As we enter Eating Disorder Awareness Week 2016, I reflect on the last three years I(Brian) and many others have been involved with the movement to bring more attention to the stigma males face in dealing with eating disorder recovery and awareness.
I know that stigma well. I began restricting as a Freshman at Penn State University in 1979. I quickly transitioned to bulimia. It would take over my life and become so ingrained in my identity that I would not go into recovery over for two decades.
In 1979, there was not much awareness for either sex. Karen Carpenter had not yet passed away from complications relating to anorexia bringing the disorder into the pre-digital national spotlight. Bulimia had only been a clinical diagnosis for a few years. Even if I had any self-awareness of my problem as I obsessively weighed myself multiple times day the campus infirmary, what would I have done with that knowledge?
As a eating disorder practitioner treating males, Dr. Brad Zehring, also sees the issue in his practice.
“The males that I have in my practice who are impacted with these disorders rarely are up front with their issues. Sometimes they don’t even have insight into their behaviors. Once I begin to explore their behaviors and their thoughts behind their behaviors, I am able to help them connect dots and help give them insight into abnormal behaviors that they have made normal, and have always thought were normal”
Dr. Zehring’s observation hits home with me. I did not go public with my disorder until 2008, close to a year after I began recovery. Why? Even in the age of the internet when I could have simply done a google search to see I was not alone, I was terrified. Terrified of confirming my loneliness and shame. Ignorance was bliss and crucial to my daily survival. Even in therapy when I was told that other males do struggle, I did not believe it. The stigma was that overpowering.
Fast forward to Eating Disorder Awareness Week 2016. While we have great organizations out there such as The National Association For Men With Eating Disorders(NAMED) and Men Get Eating Disorders Too” who are working hard to break the stigma, advocacy still often feels like wading through quicksand. As I slog through it, I ask often ask myself these questions:
Why do major organizations who are supposed to speak equally for all, seem to pay only passing mention of the male experience as if we are a mandatory afterthought to mollify the marginalized?
Why do some treatment centers still treat only females?
Why do some treatment centers who treat females and males, still use female biased methodology to address unique male issues?
Why is treatment marketing for the most part geared towards females?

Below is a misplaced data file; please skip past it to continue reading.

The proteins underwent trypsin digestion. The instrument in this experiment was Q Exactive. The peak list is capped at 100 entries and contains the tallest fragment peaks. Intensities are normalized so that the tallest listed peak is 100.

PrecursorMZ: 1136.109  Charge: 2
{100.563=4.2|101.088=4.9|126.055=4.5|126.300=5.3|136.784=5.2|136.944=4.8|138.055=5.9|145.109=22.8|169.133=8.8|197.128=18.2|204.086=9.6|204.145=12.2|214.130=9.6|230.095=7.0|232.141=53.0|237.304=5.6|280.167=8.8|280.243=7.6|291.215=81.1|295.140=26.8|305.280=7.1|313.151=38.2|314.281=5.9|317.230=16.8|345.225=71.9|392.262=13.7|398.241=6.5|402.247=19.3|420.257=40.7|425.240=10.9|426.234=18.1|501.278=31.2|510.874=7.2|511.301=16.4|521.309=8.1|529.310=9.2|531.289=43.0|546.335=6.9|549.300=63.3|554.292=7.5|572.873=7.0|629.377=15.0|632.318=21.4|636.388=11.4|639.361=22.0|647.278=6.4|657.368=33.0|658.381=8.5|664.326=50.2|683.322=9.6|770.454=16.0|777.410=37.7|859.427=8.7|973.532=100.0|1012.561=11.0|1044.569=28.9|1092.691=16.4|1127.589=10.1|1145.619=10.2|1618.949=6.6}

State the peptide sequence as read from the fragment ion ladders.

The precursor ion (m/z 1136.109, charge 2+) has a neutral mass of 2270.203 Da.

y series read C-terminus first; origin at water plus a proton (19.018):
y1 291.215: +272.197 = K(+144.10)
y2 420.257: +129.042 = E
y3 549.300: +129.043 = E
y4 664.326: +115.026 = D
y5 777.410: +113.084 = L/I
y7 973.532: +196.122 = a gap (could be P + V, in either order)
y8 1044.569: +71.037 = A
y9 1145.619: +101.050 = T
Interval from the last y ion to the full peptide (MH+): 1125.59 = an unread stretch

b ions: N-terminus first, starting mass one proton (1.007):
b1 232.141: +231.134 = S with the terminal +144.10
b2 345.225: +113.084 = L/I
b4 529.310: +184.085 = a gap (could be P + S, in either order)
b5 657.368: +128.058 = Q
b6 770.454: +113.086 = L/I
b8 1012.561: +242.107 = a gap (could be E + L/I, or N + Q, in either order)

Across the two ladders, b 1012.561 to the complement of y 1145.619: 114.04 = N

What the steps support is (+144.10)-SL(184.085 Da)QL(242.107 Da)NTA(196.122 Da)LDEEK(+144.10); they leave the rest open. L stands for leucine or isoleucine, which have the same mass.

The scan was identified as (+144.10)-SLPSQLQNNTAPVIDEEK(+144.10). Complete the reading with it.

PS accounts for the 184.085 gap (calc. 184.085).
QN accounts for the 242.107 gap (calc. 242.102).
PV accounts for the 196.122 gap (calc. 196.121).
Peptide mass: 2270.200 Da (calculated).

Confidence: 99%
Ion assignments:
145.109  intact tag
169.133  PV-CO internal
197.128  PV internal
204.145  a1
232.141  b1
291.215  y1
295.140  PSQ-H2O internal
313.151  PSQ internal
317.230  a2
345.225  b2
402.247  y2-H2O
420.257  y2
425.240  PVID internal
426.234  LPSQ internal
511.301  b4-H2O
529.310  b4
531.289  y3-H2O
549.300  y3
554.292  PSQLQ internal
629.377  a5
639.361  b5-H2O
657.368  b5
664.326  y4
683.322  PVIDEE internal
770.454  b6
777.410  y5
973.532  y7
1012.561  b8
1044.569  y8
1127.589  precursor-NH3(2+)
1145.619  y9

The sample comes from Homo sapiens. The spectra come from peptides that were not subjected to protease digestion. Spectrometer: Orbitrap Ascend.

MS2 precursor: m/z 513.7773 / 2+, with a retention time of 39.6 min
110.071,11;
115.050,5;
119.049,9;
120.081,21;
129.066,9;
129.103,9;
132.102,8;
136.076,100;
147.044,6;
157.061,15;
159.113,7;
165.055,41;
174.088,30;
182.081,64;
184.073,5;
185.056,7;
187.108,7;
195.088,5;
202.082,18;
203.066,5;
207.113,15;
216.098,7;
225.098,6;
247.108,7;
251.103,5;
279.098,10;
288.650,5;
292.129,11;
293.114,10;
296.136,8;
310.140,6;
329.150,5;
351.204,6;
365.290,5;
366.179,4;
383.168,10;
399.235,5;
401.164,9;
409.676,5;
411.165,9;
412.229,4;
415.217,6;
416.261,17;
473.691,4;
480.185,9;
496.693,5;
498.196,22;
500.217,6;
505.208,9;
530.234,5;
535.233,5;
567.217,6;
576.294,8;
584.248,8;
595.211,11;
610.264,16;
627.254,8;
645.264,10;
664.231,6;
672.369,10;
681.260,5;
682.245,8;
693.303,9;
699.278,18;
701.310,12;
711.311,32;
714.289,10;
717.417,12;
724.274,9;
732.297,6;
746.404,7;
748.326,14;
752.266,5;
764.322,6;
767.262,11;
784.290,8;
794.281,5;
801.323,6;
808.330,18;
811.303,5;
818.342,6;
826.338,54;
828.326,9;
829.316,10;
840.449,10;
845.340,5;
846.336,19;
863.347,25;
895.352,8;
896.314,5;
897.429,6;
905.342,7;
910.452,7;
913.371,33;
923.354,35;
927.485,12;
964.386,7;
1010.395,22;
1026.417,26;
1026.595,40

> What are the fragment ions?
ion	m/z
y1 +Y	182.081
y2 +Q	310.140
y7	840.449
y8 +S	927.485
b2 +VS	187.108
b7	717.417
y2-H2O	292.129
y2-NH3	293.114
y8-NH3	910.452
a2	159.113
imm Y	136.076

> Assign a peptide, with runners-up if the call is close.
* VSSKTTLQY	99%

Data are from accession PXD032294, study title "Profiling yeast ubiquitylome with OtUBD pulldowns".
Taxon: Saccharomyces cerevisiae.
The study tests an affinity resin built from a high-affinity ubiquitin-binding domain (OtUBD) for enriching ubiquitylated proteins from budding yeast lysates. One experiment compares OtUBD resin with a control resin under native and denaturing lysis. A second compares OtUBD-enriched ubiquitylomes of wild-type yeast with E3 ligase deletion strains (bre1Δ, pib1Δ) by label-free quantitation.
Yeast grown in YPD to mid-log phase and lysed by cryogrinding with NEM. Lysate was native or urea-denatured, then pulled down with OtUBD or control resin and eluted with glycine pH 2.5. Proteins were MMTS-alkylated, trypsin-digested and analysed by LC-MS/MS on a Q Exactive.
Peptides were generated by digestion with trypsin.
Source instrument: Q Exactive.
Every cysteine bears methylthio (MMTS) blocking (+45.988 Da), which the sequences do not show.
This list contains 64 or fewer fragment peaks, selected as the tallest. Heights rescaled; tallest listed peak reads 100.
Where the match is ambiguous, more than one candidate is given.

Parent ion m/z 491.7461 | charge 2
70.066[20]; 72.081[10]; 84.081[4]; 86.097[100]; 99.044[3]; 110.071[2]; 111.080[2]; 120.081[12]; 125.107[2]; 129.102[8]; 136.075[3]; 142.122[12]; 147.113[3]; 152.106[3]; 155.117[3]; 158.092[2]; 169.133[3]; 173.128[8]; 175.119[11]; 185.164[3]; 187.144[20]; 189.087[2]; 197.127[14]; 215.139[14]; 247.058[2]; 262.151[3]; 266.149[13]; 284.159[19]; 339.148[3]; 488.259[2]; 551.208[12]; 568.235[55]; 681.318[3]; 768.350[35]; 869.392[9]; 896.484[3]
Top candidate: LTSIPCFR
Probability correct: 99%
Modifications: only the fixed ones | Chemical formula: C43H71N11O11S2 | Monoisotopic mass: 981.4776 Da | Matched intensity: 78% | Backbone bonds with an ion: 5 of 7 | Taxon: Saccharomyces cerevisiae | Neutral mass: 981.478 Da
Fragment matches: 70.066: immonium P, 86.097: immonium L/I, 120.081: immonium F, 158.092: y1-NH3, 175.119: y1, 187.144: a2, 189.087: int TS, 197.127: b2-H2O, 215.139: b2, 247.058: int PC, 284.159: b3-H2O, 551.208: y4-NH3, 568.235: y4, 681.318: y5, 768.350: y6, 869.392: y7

Why do major conferences like NEDA and others not have more substantial tracks for males and other marginalized groups?
Here are some of the answers I see. Outdated females biased science is still being used at early touch-points in treatment before it gets to true eating disorder practitioners. Do we really still need to point out that men do not get menstrual periods so that might not be a good gauge of whether a males has an eating disorder?
What about treatment and conferences? Females pay the bills for beds, tickets and booths. Probably in fundraising as well. From a marketing and practical standpoint, I get that. You have to stay in business or everyone loses. Don’t we however, at some point need to break that cycle with boldness, even if it means a little less revenue. A few less tickets sold. Maybe some male specific marketing? Maybe a bed stays empty so a male can get treatment?
We must do more educating the population that these disorders do not discriminate. It doesn’t matter the race, socio-economic status, religion, or if you are male or female. We believe when we begin including males in every discussion we will begin to lessen the shame and welcome a conversation that has not been happening. A conversation where we can see boys and men where they are, acknowledge their struggle, and provide companionship and treatment along their journey.
We need major organizations like NEDA, Treatment Centers, and others to acknowledge this issue and come to the table to discuss solutions. We need an institutional, inclusive voice comprised of all those who want to see everyone empowered to get treatment and have equal access to that treatment.
Advocates can talk, tweet and and blog all day, but unless there is an “institutional embrace” of the issue beyond, “yes, we agree” the voices are not amplified. A segment on Dr. Oz is not going to break the stigma that keeps so many marginalized in silence. If we can all come together, maybe one-day it will not be male eating disorders, females eating disorders, gay eating disorders, transgender eating disorders an so on. It will just be… “Eating Disorders” Let’s start now.
Brian Cuban( Advocate And Eating Disorder Survivor)
Dr. Bradly Zehring D.O